Society For Risk Analysis Annual Meeting 2012

Advancing Analysis

Session Schedule & Abstracts

* Disclaimer: All presentations represent the views of the authors, and not the organizations that support their research. Please apply the standard disclaimer that any opinions, findings, and conclusions or recommendations in abstracts, posters, and presentations at the meeting are those of the authors and do not necessarily reflect the views of any other organization or agency. Meeting attendees and authors should be aware that this disclaimer is intended to apply to all abstracts contained in this document. Authors who wish to emphasize this disclaimer should do so in their presentation or poster. In an effort to make the abstracts as concise as possible and easy for meeting participants to read, the abstracts have been formatted such that they exclude references to papers, affiliations, and/or funding sources. Authors who wish to provide attendees with this information should do so in their presentation or poster.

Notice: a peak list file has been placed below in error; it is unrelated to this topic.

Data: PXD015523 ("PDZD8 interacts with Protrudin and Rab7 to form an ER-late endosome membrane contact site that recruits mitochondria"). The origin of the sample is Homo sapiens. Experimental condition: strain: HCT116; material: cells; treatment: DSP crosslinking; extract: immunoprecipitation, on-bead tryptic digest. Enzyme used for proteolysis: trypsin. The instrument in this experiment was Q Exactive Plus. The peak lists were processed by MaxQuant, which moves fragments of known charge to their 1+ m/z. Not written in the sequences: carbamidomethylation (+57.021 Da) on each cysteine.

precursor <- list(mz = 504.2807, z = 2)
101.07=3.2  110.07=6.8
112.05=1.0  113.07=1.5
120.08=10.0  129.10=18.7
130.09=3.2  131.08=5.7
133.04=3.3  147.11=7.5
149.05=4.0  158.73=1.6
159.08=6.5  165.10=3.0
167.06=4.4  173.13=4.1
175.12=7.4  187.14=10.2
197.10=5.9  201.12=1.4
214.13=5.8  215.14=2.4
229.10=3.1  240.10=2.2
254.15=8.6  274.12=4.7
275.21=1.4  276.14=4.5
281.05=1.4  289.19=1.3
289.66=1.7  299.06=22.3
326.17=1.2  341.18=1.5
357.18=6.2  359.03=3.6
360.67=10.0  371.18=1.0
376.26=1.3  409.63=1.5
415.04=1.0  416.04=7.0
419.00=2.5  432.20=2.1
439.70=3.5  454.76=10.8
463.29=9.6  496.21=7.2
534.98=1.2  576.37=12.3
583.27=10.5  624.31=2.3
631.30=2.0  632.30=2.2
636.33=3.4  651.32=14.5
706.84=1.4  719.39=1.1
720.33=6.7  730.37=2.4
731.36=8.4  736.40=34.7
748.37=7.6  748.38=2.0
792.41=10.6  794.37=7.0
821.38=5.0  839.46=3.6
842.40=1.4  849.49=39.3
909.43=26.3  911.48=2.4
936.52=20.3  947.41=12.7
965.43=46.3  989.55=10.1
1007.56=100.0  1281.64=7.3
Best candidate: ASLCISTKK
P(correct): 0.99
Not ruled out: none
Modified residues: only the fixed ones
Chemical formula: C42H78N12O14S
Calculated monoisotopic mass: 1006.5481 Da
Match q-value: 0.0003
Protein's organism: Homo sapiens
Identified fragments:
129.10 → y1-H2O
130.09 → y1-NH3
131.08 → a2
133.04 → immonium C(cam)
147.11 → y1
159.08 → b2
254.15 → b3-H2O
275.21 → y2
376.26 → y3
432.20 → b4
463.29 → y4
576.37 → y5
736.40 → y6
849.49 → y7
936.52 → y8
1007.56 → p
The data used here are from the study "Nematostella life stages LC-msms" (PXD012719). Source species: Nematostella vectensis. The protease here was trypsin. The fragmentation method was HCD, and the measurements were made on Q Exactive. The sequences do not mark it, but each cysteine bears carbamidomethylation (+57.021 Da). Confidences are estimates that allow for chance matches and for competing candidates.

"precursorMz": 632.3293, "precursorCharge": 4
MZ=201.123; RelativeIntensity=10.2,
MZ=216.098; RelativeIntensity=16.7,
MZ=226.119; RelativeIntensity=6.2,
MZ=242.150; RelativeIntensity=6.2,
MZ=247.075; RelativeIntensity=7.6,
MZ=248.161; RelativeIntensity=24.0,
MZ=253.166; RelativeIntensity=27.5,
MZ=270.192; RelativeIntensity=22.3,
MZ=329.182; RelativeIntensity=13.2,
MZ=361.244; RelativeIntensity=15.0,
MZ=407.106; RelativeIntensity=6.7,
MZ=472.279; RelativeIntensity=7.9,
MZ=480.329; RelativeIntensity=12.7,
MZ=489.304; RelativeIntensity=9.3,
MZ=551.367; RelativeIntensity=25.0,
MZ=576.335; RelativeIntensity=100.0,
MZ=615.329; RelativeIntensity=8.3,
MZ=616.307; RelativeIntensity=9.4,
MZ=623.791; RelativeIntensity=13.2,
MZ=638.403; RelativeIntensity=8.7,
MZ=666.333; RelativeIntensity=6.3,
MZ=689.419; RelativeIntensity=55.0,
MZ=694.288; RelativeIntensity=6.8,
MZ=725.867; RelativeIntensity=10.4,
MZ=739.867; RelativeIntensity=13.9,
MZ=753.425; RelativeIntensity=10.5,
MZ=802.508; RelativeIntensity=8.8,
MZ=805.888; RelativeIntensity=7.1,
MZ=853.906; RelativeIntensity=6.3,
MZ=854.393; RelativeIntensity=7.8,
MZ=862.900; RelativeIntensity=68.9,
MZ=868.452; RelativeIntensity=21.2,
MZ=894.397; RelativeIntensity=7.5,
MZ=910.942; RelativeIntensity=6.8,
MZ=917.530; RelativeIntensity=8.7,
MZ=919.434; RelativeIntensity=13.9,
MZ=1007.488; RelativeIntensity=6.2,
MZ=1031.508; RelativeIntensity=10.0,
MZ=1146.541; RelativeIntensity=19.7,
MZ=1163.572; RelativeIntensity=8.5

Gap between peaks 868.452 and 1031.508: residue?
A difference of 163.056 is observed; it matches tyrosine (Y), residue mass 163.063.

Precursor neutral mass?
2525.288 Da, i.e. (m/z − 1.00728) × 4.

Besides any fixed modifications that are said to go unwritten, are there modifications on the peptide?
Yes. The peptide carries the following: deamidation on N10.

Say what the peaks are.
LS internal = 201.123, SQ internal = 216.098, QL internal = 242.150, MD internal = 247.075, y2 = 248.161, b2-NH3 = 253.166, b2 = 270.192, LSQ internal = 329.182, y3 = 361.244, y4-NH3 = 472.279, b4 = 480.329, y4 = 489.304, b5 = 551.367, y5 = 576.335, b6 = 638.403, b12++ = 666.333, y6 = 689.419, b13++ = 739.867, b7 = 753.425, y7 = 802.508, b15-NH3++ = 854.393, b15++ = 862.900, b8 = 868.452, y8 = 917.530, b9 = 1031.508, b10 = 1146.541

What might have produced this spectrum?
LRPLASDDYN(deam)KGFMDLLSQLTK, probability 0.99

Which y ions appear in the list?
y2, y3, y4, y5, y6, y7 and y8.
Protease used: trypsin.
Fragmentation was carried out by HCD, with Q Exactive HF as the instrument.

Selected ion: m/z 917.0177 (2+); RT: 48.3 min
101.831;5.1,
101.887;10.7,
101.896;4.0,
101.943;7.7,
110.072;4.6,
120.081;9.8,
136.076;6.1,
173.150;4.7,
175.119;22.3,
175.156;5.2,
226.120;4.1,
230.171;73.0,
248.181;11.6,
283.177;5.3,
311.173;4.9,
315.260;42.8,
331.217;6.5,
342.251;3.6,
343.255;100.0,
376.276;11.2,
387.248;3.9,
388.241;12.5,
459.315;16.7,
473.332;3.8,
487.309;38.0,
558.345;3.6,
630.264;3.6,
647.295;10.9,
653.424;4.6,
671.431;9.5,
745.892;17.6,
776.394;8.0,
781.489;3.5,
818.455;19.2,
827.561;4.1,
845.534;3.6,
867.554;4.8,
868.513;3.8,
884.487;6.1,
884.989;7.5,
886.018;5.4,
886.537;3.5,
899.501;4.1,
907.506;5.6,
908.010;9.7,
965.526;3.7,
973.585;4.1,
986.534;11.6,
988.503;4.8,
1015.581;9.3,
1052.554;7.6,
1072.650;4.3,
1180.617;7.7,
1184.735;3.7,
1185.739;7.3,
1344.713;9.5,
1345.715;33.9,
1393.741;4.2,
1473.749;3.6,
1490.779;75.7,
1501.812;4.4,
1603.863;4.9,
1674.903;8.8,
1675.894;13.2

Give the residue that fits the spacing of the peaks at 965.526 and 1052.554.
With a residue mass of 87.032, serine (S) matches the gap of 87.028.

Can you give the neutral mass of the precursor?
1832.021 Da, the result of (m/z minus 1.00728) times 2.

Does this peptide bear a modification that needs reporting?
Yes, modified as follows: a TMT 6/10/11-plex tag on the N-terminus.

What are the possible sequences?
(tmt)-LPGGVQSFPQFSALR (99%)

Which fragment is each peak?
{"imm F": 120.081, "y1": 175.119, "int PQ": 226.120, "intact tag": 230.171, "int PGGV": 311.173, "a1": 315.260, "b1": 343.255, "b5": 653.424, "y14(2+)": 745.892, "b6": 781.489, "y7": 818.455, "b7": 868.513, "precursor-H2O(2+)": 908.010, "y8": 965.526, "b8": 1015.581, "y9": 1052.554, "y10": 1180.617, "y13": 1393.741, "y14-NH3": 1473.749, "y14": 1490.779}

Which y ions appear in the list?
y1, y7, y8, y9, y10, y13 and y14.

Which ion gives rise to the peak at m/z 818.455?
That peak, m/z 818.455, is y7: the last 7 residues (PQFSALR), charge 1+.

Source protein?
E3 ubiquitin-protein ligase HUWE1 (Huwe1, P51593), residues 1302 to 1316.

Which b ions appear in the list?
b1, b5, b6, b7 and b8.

Common abbreviations

Symposium: Cultural Factors in Risk Perception and Communication of Crisis Situations

Room: Pacific Concourse F   10:30 AM - 12 PM

Chair(s): Brooke Rogers

Sponsored by RCSG & SDSG